The prospect of recovery can feel like abandonment

When you have been struggling with an eating disorder for many years, or it was grown to feel like another “part” of you, the idea of going to recovery, healing it, and letting the ED go can feel terrifying. It can feel like you’re cutting off and abandoning a part of yourself, especially when you’ve been using it as an attempt to feel safe and secure, even though it was never safe in the first place.
It was my identity … who on earth would I be? I had this for 35 years, who would I be without my eating disorder? I didn’t know how to live as an adult because it started when I was 15, I didn’t know how to be without it. I didn’t know who I’d be without it. (Caroline Drummond-Smith)
Although, as soon as you start taking the eating disorder apart and separating it from you, so many good things that are real and true will rush in to take its place. You have to trust that that’s what’s going to happen. You have to trust to let the eating disorder go, for the sake of your future.

The process of recovery

Caroline experienced a few bad relapses. Her husband once stood up to her, and made her seek help – which she did – and it began again the process of her recovery.
I looked in the mirror and I said to myself, “I’m done with this.” And from that moment, I decided that I wanted to recover, and that was the first time in my life that I had decided for myself … it wasn’t anybody else telling me to … and I did it on my own. (Caroline Drummond-Smith)
Because she had the right intention, of recovering with love for herself and for wanting a truly better life, she was able to recover on her own. It was difficult, and Caroline recommends that people get support for their journeys, but it will make it much more manageable. Don’t give up hope, and know this: full recovery is possible. You have to want it and you have to commit to yourself. It really is possible to recover fully from your ED.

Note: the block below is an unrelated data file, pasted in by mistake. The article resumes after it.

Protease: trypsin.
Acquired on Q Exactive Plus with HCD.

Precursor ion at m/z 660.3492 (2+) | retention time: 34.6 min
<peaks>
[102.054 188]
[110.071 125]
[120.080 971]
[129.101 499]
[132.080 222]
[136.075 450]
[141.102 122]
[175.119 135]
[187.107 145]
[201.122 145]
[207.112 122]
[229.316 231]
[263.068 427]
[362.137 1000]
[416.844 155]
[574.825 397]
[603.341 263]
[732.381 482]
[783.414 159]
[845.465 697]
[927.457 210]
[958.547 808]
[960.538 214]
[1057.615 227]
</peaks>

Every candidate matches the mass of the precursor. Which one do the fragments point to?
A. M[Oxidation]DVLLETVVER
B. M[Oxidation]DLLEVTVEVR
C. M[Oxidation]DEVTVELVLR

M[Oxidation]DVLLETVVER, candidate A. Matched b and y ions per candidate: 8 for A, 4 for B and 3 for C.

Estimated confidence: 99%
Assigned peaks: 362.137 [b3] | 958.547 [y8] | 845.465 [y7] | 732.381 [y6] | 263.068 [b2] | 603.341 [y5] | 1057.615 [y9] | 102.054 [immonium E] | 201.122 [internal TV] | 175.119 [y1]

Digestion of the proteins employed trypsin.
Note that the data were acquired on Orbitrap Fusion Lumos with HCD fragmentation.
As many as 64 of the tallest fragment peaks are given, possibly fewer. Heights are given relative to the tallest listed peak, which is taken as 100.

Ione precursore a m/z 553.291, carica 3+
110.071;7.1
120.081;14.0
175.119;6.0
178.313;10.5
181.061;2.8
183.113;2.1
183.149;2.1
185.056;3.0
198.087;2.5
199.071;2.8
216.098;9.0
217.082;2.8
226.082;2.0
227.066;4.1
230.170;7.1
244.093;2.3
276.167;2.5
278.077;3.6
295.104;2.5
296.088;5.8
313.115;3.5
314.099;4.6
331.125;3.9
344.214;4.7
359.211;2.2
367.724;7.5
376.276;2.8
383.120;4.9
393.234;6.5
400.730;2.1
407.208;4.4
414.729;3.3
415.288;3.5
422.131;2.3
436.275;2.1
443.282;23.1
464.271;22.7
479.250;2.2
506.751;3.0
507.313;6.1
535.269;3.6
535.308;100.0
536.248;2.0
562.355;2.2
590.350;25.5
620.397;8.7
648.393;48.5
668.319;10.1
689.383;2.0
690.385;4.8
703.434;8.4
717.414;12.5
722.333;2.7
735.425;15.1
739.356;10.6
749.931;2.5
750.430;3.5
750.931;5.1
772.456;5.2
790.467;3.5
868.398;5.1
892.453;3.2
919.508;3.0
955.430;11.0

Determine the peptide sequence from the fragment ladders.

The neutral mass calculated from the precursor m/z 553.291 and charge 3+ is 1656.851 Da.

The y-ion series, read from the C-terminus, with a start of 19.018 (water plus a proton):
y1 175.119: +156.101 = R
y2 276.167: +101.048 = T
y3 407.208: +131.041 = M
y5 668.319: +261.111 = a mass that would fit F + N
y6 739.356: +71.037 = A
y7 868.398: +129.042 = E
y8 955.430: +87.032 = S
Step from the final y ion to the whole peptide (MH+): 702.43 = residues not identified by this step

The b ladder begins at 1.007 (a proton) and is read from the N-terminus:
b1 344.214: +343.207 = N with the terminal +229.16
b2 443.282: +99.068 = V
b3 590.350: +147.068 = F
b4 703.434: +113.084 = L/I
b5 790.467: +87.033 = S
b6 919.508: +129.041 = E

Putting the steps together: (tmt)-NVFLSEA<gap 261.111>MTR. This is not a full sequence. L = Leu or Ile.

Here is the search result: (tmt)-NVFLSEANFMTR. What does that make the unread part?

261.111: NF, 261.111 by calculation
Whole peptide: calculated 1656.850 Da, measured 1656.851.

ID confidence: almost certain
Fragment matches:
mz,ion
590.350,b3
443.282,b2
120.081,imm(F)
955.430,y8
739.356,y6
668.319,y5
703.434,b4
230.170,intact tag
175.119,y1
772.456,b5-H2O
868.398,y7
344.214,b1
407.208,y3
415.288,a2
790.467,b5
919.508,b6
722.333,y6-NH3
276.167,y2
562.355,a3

It has to come from within you. It has to come from within you, you can have all the people around you in the world [telling you but it has to start with you]. (Caroline Drummond-Smith)



  I am a licensed Psychologist and Certified Eating Disorder Specialist. While I may have over 20 years of clinical experience, what I also have is the experience of having been a patient who had an eating disorder as well. One thing that I never had during all of my treatment was someone who could look me in the eye and honestly say to me "hey, I've been there. I understand". Going through treatment for an eating disorder is one of the hardest and scariest things to do. I remember being asked to do things that scared me. Things I now know ultimately helped me to get better. But, at the time, I had serious doubts and fears about it. If even one of my providers had been able to tell me "I know it's scary, but I had to go through that part too. Here's what will probably happen...." then perhaps I would not have gone in and out of treatment so many times. My own experience ultimately led me to specialize in treating eating disorders. I wanted to be the therapist I never had; the one who "got it". I will be giving you my perspective and information as an expert and clinician who has been treating patients for over 2 decades. But don't just take my word for it...keep listening to hear the truly informative insights and knowledge guest experts have to share. I am so happy you are here!